Les Troyens (The Trojans)


The Trojans (Les Troyens)

Upcoming Dates

Les Troyens (The Trojans)


The Trojans (Les Troyens)

NEW PRODUCTION & LYRIC PREMIERE

LES TROYENS (THE TROJANS)

by Hector Berlioz
NOVEMBER 13 – DECEMBER 3
Performed in French with projected English translations
Performance running time: 4 hours 40 minutes including 2 intermissions



Les Troyens Opera Overview


The drama of the Trojan War, replete with heroes and tragedy, has captivated audiences from literature to film, and nowhere does it come to life more vividly than in French opera’s most astounding work, Les Troyens. Grand and glorious in its musical and dramatic breadth, this operatic retelling of Virgil’s Aeneid is rarely performed because of its enormous scale. Experience the tidal wave of sound from Lyric’s massive chorus and orchestra and the exciting ballet as this theatrical tour de force unfolds with a powerhouse cast. Sir Andrew Davis conducts this much-anticipated Lyric premiere that will draw opera lovers from all over the world!


 
PRODUCTION SPONSORS
Elizabeth Morse Genius Charitable Trust The Elizabeth Morse Charitable Trust Sidley Austin LLP
 
LLOYD E. RIGLER-
LAWRENCE E. DEUTSCH
FOUNDATION

DONNA VAN EEKEREN
FOUNDATION
THE NELSON CORNELIUS
PRODUCTION
ENDOWMENT FUND
National Endowment for the Arts
 

Photo: Michael Cooper/Canadian Opera Company




#LyricTroyens

Les Troyens (The Trojans) Opera Resources



Les Troyens Post-Performance Audience Discussions:  Stay after your matinee performance for a 30-minute talk with General Director Anthony Freud and artists from the production.



View Program Book



Synopsis

Part 1 — The Taking of Troy
The Greeks’ siege of Troy seems to have ended after ten years when they leave an enormous wooden horse, apparently as a parting gift, but the Trojan princess Cassandra prophecies disaster. She is proven correct: Greek soldiers emerge from the horse and wreak catastrophe on what remains of the city. The women of Troy join Cassandra in committing suicide rather than submit to the Greeks. The hero Aeneas escapes, ready to fulfill his destiny by founding a new Troy in Italy.

Part 2 — The Trojans at Carthage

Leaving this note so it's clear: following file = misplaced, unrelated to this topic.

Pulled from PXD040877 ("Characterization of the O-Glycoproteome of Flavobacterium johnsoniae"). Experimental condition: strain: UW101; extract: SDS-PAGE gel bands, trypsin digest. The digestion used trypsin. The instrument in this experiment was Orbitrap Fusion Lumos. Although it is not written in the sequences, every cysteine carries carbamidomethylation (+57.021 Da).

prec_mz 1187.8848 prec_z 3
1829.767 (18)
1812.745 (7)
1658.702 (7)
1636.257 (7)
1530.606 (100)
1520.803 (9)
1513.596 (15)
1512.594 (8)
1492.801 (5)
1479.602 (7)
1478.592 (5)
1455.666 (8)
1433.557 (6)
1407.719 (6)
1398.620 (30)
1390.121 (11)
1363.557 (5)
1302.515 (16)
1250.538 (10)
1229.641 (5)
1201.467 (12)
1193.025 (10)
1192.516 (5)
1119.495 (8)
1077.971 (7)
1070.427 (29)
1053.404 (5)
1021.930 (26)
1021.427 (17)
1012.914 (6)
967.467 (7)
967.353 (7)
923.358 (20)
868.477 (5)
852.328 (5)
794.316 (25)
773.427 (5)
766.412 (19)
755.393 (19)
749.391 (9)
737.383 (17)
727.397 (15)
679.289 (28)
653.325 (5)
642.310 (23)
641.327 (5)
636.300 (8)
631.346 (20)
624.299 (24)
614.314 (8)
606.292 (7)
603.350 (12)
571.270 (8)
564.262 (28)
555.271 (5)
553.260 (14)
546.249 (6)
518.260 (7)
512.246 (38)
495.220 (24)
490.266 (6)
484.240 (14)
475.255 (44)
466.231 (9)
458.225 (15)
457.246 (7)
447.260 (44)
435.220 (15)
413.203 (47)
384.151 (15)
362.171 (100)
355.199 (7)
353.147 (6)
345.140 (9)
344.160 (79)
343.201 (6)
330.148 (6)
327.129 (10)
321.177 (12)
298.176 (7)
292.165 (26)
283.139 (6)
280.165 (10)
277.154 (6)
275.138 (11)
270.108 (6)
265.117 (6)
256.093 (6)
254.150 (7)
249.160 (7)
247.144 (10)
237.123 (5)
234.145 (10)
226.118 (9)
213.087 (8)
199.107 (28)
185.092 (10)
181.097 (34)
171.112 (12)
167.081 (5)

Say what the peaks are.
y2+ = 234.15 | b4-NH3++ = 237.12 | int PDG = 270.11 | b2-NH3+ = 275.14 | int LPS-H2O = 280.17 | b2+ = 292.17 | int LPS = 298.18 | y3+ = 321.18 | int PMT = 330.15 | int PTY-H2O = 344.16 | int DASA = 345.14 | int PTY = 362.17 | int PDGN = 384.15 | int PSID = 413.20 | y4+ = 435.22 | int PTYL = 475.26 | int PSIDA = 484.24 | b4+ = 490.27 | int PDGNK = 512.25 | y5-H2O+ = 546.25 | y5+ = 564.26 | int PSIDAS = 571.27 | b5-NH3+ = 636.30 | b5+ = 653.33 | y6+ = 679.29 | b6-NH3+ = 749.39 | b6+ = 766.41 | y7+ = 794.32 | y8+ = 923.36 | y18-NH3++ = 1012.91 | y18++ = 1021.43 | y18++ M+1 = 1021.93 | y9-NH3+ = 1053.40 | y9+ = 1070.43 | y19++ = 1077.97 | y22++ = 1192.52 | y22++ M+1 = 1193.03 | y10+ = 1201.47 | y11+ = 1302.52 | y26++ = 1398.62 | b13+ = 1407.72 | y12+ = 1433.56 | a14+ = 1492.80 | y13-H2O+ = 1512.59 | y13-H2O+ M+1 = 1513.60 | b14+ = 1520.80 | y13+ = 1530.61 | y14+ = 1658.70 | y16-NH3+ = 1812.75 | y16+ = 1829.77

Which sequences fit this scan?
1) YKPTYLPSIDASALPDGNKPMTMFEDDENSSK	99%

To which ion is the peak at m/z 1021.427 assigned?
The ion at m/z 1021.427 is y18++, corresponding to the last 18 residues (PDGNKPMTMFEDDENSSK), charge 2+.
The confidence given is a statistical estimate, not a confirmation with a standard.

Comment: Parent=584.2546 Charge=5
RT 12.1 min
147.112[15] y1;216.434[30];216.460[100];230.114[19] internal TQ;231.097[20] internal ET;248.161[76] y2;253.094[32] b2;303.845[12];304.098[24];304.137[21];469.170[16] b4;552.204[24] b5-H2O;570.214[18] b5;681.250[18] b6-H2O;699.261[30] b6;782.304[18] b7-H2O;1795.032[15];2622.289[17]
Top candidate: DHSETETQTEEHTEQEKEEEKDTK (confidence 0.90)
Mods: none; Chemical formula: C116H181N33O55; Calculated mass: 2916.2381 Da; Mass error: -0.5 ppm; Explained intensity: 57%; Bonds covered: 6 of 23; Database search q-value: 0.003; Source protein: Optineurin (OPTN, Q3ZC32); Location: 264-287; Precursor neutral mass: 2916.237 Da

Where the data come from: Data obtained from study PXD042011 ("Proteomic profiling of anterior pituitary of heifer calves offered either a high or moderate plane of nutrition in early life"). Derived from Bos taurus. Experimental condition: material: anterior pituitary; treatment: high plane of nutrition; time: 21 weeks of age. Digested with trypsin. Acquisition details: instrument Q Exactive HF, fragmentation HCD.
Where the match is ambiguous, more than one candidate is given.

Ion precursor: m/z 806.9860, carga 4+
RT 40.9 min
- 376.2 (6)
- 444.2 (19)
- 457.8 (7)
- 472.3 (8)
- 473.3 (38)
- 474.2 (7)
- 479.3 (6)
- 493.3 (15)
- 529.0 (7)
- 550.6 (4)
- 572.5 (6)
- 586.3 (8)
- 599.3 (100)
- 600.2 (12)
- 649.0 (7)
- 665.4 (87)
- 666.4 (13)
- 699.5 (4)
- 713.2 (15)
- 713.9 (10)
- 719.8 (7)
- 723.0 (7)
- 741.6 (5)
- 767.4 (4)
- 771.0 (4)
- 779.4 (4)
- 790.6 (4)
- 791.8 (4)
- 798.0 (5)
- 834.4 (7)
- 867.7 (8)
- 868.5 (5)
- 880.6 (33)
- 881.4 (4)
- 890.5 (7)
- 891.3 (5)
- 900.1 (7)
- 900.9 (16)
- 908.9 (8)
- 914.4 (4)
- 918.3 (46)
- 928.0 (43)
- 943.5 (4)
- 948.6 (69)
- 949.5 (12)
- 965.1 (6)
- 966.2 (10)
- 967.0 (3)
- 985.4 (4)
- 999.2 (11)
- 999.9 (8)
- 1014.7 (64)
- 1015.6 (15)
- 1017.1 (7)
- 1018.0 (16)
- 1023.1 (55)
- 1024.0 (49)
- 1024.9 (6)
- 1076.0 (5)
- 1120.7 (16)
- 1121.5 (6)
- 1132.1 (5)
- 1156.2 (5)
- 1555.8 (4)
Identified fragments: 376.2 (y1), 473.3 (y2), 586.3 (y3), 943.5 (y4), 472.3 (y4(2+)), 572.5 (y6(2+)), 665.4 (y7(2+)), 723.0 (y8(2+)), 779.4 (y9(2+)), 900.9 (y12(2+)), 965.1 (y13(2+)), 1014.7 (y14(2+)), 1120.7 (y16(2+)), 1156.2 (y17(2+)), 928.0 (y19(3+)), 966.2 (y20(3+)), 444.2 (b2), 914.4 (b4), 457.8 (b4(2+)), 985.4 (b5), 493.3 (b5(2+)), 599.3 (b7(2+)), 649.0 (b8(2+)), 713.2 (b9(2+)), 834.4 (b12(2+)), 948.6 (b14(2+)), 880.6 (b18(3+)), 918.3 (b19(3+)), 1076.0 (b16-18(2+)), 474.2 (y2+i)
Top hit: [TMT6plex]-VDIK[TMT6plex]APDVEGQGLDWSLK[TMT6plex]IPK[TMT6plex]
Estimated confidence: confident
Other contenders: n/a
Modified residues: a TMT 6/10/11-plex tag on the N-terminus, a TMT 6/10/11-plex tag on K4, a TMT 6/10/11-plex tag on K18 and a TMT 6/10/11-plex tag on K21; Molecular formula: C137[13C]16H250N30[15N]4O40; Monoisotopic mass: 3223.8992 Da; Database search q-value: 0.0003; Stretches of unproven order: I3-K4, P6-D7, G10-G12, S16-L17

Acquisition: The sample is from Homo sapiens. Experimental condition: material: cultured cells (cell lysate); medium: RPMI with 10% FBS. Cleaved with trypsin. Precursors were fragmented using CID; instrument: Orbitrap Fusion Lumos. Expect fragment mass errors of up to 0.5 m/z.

Aeneas and his men lead Carthage’s army to victory in battle. Queen Dido of Carthage and Aeneas fall in love, but their idyll ends when the hero realizes that fate is too strong: he must leave for Italy. The despairing Dido mounts a funeral pyre and, after proclaiming the coming of a Carthaginian general (Hannibal) who will avenge her, she stabs herself with Aeneas’s sword. She dies envisioning Carthage’s eventual destruction at the hands of Rome, as her people curse Aeneas and his descendants.  


 
Les Troyens at Lyric Opera of Chicago

Audio Highlights

Hector Berlioz

Recording by EMI – Crespin, Chauvet, cond. Prêtre. Courtesy Warner Classics.

“Mahlheureux roi!"


"Inutiles regrets!"




Les Troyens Opera Guide

Les Troyens Opera Guide

Learn more about Les Troyens with in-depth insights into its history and composer Hector Berlioz. Plus, you can hear some of musical examples that highlight the opera's epic proportions. Throughout the guide are inside glimpses into what you will see on stage with Lyric's brand-new production.

Read the Guide



Les Troyens at Lyric Opera of Chicago

Les Troyens By the Numbers

A timeless tale of conflict set to gorgeous French-romantic music by 19th-century composer Hector Berlioz, Les Troyens requires massive forces and resources to stage.

Read More



 
Musical excerpts for Les Troyens provided by through generous arrangement with Warner Classics, Official Education and Promotion Music Provider for Lyric Opera of Chicago.

Les Troyens Synopsis



 
Part 1:
The Taking of Troy
The city of Troy after ten years of siege

ACT ONE


ACT TWO


Intermission

Part 2:
The Trojans at Carthage
The newly built city of Carthage

ACT THREE


ACT FOUR


Intermission

ACT FIVE





ACT ONE

The Trojans are ecstatic to discover that the Greeks have apparently abandoned the siege of their city and sailed away. A huge wooden horse has been left outside the city gates, and everyone assumes this is an offering the Greek army has made to Pallas Athena, the Goddess of Wisdom.

Cassandra, daughter of Troy’s king, Priam, is beset by visions of destruction threatening Troy, and laments that her father and the people will not listen to her warnings. Cassandra’s betrothed, Chorebus, cannot convince her to join in the people’s celebrations. Instead she begs him to leave Troy before disaster strikes, but he refuses.

King Priam and Queen Hecuba lead the people in thanking the gods for the departure of the Greeks. Everyone is shocked at the despair of Andromache, the grieving widow of the fallen hero Hector. Then Aeneas, a Trojan warrior, brings awful news: the priest, Laocoön, believing the wooden horse was some kind of trick, pierced it with his spear and urged the Trojans to burn it, but moments later two sea serpents devoured him. Thinking that the serpents are a sign of Pallas Athena’s anger at Troy’s rejection of her gift, Aeneas leads the people to bring the horse into the city, despite Cassandra’s terrified feelings of foreboding.